Tick-Tock Michael Bay
Michael Bay, the infamous director/producer responsible for such instant classics as Transformers: Dark of the Moon; Transformers: Revenge of the Fallen; plain ole’ Transformers and my favorite work in his oeuvre; The Lionel Richie Collection, is going to get some competition from your neighbor’s kids.
Oh, and how I’ll enjoy his fall.
See, Michael Bay really only does one thing well: blockbuster computer-generated action flicks. One of the reasons he’s king of that particular hill is because of his track record from previous flicks, causing studios to not even think about investing hundreds of millions of dollars to animate his next project.
But what if everyone could start producing CG movies using nothing else but their PC? Then perhaps the creativity of a million basement film makers will be unleashed, giving the clichéd work that Mr. Bay produces a good run for its money.
The tool that they will use is called Source Filmmaker, or SFM, by Valve, an online gaming company based in Bellevue, Wash. Working with Bay Raitt, one of the artists who brought The Lord of the Rings’ Golem to life, they are democratizing the tools used to create games such as Portal and HalfLife2 so that anyone can use them to create their own CG feature. And the results are surprisingly good, from little clips that remind one of Warner Bros cartoons, to recreations of key scenes in The Matrix, to absurd musical numbers. It’s not just small-time experiments either: filmmakers who have worked with artists such as Tim Burton are getting into the act, with budgets up to $18.7 million.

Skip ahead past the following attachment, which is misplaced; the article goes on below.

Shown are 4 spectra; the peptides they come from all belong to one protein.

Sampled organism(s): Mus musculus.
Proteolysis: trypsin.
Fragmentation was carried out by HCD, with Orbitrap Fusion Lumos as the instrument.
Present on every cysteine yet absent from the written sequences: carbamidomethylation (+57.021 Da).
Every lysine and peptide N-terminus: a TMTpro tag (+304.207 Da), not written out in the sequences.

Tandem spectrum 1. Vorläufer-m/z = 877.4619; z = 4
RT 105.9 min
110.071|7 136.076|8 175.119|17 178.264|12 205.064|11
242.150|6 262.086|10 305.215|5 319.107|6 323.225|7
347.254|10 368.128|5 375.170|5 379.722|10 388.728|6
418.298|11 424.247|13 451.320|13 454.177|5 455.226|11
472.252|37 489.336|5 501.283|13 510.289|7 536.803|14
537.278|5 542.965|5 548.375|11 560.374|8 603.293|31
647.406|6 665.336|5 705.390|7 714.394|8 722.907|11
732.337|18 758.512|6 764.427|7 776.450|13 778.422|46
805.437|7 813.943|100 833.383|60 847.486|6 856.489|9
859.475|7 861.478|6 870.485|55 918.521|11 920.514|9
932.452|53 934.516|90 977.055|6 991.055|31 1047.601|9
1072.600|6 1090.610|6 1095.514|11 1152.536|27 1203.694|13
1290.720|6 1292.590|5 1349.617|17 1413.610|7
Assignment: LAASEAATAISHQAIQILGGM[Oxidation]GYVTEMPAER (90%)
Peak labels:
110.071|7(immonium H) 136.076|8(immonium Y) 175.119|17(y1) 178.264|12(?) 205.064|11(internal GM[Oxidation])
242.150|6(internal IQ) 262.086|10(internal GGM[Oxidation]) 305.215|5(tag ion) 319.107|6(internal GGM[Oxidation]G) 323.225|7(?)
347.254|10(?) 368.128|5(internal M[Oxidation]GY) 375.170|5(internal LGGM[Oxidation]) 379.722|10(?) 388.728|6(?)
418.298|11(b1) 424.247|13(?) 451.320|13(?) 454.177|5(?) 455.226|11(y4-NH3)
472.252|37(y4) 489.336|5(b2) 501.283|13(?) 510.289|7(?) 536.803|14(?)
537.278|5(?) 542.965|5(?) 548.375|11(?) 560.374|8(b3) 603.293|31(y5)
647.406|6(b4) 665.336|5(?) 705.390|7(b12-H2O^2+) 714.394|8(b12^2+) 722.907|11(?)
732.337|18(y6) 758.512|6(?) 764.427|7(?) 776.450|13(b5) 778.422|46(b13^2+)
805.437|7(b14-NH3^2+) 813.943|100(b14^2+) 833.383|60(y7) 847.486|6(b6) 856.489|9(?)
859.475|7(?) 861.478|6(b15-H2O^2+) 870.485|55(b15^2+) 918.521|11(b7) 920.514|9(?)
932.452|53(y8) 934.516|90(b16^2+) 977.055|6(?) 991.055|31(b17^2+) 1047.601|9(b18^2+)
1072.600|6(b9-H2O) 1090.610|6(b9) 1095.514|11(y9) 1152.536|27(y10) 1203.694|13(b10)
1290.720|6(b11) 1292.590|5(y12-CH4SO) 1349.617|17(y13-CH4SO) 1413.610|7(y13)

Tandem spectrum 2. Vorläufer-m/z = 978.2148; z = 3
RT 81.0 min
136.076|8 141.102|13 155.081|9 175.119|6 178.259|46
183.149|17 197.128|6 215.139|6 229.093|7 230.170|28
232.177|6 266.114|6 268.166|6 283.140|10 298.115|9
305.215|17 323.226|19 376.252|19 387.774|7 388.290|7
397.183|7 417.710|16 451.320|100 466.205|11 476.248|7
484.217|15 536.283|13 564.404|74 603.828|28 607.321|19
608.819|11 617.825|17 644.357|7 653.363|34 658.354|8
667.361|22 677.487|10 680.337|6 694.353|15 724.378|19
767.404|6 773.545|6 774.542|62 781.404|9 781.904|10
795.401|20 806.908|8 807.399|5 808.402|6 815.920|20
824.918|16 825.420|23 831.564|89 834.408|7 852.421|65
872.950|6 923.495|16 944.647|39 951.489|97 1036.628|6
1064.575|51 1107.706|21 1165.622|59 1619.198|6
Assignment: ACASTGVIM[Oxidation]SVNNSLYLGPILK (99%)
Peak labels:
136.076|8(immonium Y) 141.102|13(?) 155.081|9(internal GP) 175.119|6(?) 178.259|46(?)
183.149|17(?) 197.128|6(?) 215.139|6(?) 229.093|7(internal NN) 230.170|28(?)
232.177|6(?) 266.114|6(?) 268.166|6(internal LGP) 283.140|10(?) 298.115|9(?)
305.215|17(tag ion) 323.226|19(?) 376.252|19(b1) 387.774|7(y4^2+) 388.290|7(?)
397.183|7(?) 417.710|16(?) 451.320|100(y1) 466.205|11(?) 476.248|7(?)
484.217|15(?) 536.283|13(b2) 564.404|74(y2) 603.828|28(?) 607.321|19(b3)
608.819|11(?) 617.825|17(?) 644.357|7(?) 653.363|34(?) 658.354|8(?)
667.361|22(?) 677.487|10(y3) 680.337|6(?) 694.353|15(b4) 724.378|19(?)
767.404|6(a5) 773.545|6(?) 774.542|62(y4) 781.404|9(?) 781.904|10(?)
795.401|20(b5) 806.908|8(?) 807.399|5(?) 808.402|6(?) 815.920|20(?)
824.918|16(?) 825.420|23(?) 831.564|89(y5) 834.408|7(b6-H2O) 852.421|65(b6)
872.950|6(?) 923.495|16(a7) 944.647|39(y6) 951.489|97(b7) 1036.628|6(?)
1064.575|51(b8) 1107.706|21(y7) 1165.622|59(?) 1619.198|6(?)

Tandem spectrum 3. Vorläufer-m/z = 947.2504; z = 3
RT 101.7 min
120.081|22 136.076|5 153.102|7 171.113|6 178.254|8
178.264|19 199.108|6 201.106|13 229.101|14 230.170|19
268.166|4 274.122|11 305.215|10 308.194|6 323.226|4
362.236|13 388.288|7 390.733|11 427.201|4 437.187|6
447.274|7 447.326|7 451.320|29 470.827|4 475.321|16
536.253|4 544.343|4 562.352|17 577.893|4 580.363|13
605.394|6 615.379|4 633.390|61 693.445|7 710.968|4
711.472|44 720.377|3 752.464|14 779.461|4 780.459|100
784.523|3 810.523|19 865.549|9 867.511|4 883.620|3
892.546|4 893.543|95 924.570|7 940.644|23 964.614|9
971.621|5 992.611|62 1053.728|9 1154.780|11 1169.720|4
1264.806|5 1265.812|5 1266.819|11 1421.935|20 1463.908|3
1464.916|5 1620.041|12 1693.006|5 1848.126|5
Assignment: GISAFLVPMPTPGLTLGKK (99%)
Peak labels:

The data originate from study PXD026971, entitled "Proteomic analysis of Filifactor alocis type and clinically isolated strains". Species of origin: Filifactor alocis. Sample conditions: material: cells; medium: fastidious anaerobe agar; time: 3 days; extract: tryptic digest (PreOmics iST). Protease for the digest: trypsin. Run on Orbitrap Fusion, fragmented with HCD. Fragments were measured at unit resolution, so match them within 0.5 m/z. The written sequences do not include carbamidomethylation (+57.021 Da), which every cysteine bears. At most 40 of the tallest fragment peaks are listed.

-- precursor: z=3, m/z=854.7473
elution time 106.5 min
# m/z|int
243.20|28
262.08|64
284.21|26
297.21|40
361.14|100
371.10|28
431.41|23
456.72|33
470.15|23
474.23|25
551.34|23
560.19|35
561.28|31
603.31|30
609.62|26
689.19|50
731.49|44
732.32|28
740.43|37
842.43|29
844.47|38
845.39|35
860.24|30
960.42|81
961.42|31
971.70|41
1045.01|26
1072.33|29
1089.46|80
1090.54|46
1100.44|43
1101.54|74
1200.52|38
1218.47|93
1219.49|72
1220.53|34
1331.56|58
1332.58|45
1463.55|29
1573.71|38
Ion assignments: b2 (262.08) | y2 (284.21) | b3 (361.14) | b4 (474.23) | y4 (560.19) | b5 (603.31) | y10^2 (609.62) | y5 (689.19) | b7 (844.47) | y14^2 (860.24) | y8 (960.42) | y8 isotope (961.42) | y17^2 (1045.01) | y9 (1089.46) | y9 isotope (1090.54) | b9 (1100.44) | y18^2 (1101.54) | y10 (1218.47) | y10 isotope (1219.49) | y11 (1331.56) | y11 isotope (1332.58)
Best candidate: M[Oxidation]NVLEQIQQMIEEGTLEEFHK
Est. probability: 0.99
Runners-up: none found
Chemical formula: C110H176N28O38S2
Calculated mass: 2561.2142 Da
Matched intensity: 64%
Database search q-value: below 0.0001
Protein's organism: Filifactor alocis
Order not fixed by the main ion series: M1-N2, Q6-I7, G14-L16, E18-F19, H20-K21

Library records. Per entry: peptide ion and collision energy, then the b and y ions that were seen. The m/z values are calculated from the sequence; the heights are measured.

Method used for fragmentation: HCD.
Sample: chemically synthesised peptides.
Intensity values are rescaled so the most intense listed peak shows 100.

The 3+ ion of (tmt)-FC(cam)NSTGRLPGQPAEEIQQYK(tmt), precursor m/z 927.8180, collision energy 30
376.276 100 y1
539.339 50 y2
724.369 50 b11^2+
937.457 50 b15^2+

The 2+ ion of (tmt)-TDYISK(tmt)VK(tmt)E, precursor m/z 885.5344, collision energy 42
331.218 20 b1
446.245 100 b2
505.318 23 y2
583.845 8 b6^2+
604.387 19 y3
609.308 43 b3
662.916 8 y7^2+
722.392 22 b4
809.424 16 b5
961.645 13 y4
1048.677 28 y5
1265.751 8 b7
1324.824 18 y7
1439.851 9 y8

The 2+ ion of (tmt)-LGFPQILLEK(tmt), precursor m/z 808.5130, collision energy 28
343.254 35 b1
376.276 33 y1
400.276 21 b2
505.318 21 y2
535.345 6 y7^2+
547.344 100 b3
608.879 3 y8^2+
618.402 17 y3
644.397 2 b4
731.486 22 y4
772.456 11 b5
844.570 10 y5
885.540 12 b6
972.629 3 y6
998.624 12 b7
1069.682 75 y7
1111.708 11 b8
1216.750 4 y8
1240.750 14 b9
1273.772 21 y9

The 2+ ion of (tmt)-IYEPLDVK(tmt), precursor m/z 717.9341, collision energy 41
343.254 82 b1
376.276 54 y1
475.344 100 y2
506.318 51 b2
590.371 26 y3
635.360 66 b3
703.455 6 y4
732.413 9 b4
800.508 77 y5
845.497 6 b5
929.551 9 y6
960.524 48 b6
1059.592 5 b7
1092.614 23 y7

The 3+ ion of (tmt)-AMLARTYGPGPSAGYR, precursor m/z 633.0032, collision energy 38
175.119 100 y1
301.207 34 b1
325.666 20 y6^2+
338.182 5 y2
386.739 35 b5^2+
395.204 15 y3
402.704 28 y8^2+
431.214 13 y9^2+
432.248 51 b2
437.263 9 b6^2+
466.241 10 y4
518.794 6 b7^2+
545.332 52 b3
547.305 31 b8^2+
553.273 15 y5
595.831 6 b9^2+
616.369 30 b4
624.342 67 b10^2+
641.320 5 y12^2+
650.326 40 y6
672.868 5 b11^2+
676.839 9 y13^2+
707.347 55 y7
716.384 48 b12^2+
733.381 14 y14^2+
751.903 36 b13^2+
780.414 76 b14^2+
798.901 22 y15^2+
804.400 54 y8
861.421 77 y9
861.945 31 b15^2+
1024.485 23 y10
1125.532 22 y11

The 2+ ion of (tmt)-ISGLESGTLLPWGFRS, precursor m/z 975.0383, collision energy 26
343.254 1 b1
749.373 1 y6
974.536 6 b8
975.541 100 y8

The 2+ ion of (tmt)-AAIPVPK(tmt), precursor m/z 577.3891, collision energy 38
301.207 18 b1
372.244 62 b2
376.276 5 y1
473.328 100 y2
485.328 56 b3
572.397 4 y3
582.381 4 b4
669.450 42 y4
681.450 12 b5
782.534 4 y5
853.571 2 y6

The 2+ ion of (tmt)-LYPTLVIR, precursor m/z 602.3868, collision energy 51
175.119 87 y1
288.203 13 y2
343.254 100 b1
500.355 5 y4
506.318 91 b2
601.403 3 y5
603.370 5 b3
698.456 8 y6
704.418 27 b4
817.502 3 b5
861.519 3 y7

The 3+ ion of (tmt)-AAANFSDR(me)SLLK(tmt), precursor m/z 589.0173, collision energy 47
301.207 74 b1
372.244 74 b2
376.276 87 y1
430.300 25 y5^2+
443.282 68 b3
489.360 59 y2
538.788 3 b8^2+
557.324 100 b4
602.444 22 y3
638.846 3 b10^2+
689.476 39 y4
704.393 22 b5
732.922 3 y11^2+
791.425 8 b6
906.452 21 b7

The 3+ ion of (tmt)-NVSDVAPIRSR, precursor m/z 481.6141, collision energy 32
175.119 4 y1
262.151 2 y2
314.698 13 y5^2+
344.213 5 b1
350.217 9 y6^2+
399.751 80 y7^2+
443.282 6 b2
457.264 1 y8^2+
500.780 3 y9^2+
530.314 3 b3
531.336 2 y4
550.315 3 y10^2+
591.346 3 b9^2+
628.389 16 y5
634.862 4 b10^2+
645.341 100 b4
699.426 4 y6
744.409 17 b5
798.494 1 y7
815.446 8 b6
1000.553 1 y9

In the creative sphere, whenever a breakthrough occurs in the toolset, a huge amount of innovation is let loose into the wild. Just look at the proliferation of well-produced videos on YouTube created with meager video gears. Before the era of YouTube videos, Unboxing or Haul videos with hundreds of thousands of subscribers just weren’t practical, let alone more creative exercises. SFM will provide a similar kind of propulsion to the CG genre, not because its quality is high, but because it shortens the distance between ideas and results. This reasoning is expressed by Raitt in a recent Buzzfeed interview:
“Iterating in context, when you can actually see the problem right in front of you and you can come up with an immediate solution that’s when you make the best quality decisions.”
The tool has only been out for a couple of months and there’s no official documentation for it, but already people are adopting SFM to meet their needs. We can hardly wait for the incredible creativity that will be spawned from it!